• Durability – Average (3/5): From a durability standpoint, the housing of the Puck was a combination of a lightweight aluminum frame and ABS plastic. This gave it some good level of accidental crush protection, but the ABS plastic-formed top (which doubles as a screen during the sync process and for manual operation) was most at risk. The idea being that placed out of the way the Puck should be unobtrusive and would survive an accidental drop or bump. But for those with vault doors or very heavy safe doors, if the Puck were to accidentally get caught during closure then it will sustain some exterior damage. The Puck came with the necessitating hardware and embedded magnets in the frame to mount the device in a semi-secure fashion—but the bracket does require the user to screw the bracket into the safe’s interior wall or door. There is also the option to use hook-and-loop (not included) as means of expanding the mounting options.
  • Functionality Fair (2/5): Functionally, over a 30-day evaluation the Puck held a fair performance that was best broken down into several categories:
    • Setup: The Puck has a sync process that necessitated Wi-Fi connectivity. As discovered, if the 5G/2G wireless router is not in close proximity to where the safe or vault is (such as a router upstairs in the family room and the safe in the basement), then there were problems syncing the Puck to the Lockdown app on the smartphone. The Lockdown app itself also could only identify the 2G signal, and did not identify the faster 5G. It is speculative, but this may be due to the Puck not having 5G compatible hardware as it is the newer technology. Several attempts were needed, by completely resetting the Puck, to get it to complete the sync process on the slower 2G network at a reduced signal strength.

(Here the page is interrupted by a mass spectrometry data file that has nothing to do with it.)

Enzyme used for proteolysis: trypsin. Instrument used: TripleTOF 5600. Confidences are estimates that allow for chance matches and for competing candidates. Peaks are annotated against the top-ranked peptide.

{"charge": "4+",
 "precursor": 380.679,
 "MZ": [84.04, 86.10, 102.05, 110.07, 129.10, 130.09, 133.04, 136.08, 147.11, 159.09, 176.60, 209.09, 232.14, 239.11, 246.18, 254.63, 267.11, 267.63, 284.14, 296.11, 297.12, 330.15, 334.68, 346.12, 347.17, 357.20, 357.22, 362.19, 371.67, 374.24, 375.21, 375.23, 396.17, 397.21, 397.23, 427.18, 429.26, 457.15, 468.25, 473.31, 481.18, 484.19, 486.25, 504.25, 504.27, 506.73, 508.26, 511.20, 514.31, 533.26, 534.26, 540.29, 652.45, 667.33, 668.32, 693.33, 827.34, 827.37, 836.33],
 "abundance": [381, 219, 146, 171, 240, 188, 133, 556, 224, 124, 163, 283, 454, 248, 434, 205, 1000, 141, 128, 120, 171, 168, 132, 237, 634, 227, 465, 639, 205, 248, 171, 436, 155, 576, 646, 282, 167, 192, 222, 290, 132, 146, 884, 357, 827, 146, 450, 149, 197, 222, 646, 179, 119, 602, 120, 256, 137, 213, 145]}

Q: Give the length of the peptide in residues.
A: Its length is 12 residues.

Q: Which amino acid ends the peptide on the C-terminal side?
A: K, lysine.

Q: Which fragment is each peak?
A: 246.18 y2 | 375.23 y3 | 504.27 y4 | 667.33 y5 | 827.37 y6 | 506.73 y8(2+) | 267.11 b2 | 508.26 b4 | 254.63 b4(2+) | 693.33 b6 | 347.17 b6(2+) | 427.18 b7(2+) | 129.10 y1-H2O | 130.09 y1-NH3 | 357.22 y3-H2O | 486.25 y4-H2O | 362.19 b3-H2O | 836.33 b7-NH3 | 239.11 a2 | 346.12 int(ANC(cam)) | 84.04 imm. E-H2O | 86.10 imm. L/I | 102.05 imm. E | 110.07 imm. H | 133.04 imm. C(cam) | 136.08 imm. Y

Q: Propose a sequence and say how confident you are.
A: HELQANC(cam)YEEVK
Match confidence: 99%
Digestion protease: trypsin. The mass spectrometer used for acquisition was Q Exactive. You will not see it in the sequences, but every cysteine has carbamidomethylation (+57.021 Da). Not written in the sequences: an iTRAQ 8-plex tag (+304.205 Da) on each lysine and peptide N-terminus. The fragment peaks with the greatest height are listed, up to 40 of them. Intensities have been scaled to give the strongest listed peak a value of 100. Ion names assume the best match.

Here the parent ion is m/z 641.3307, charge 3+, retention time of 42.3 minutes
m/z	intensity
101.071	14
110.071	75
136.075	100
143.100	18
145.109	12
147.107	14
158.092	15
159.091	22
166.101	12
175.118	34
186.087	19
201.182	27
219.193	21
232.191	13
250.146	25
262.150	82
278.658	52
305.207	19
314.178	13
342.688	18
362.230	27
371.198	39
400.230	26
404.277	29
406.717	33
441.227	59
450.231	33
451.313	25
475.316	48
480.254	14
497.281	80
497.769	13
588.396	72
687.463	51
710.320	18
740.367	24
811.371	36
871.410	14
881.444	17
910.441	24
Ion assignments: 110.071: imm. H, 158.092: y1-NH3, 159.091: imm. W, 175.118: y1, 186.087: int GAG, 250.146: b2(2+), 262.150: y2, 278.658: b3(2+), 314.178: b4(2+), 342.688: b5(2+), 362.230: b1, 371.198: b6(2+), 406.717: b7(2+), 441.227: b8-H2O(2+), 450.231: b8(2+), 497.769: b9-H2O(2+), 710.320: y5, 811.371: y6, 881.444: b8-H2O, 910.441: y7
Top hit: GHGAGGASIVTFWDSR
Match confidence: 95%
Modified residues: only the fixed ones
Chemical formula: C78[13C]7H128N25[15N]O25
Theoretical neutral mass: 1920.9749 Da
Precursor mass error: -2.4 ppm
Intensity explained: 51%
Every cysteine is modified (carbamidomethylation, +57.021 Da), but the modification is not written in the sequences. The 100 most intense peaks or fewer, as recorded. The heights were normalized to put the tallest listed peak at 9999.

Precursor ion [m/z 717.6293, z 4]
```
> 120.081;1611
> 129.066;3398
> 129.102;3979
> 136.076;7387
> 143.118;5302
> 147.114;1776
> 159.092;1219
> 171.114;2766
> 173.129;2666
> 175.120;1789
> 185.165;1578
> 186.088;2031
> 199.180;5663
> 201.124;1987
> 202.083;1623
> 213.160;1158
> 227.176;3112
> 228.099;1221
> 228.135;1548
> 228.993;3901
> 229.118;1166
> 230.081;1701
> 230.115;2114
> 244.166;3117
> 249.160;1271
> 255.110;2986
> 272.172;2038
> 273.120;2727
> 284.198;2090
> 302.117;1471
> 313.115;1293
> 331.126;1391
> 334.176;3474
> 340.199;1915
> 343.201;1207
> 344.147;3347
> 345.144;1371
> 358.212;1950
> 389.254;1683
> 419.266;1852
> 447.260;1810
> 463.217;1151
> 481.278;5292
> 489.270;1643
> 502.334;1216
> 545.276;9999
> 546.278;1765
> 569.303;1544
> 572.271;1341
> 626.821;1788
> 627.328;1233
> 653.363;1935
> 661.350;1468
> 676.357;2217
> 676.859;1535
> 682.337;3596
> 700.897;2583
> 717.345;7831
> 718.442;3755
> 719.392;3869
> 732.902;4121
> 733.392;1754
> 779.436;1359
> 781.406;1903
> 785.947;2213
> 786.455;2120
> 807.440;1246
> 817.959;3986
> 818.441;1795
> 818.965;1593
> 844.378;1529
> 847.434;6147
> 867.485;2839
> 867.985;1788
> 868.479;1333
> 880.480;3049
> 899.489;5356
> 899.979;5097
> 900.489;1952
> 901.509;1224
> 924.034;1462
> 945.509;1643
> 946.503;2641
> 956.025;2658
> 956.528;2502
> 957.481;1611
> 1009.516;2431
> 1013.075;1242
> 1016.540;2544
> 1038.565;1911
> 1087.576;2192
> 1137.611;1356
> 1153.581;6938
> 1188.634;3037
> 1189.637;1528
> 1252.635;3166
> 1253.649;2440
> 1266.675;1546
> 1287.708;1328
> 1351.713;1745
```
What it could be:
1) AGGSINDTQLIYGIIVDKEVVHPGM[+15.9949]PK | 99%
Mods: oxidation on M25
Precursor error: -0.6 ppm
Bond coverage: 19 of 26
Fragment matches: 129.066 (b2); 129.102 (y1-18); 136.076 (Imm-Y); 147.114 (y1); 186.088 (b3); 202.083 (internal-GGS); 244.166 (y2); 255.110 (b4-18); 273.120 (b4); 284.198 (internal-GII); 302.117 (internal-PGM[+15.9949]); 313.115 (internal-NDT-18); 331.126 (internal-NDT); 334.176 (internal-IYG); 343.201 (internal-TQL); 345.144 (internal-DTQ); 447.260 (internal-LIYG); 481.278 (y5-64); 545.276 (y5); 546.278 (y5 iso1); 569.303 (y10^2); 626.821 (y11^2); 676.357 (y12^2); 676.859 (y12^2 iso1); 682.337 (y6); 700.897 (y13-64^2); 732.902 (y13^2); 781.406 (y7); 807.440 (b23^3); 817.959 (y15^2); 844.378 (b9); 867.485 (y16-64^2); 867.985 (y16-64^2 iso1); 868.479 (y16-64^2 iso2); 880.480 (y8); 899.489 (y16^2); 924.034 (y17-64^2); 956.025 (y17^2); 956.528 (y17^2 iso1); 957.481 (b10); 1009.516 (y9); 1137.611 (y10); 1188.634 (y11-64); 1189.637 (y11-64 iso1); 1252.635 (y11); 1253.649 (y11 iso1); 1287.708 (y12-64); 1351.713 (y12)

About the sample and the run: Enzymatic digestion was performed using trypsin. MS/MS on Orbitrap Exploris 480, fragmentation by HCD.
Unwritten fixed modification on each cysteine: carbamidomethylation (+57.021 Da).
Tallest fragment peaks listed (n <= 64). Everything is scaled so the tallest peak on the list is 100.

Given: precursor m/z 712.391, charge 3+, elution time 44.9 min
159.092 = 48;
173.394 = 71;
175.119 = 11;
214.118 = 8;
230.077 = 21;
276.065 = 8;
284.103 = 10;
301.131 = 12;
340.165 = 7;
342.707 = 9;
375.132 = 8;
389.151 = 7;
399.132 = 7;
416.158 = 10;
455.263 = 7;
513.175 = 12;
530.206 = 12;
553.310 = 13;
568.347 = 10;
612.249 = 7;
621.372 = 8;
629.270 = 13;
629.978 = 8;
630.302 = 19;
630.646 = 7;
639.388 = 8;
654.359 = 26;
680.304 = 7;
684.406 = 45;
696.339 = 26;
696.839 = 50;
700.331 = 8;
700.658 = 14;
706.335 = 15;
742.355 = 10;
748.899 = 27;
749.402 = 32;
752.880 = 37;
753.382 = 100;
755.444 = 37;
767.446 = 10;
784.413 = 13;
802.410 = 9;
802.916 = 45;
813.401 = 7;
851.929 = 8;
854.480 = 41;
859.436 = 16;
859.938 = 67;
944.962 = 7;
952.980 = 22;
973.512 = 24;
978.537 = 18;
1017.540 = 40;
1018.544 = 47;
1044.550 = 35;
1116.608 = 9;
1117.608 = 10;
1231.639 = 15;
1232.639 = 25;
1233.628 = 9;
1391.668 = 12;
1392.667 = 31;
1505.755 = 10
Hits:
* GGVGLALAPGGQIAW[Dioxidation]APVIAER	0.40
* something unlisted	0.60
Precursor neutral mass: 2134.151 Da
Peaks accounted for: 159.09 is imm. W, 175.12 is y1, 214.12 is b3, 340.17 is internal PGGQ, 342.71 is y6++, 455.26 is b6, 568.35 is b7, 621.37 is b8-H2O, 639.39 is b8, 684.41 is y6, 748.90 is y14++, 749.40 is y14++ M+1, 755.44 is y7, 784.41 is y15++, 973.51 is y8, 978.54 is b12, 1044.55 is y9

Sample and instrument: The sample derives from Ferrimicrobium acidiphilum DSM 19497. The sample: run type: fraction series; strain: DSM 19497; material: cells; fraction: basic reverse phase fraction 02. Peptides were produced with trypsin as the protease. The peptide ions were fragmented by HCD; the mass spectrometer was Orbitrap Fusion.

• Mounting: This again was problematic because based on the interior design aspects of the safe, it may be difficult to find a space that allows the Puck to be in very close proximity to the magnet that operates the OPEN/CLOSED door sensor. The manual made no recommendations or specifications, so the user is more or less left to be creative. The underlying issue was that the physical magnet itself, must be either touching the Puck when the safe door is closed or within ¼” of the noted triangle on the exterior housing. The further the magnet is, the less reliable the function of the sensor until ultimately the Puck could no longer detect the magnet and function reliably.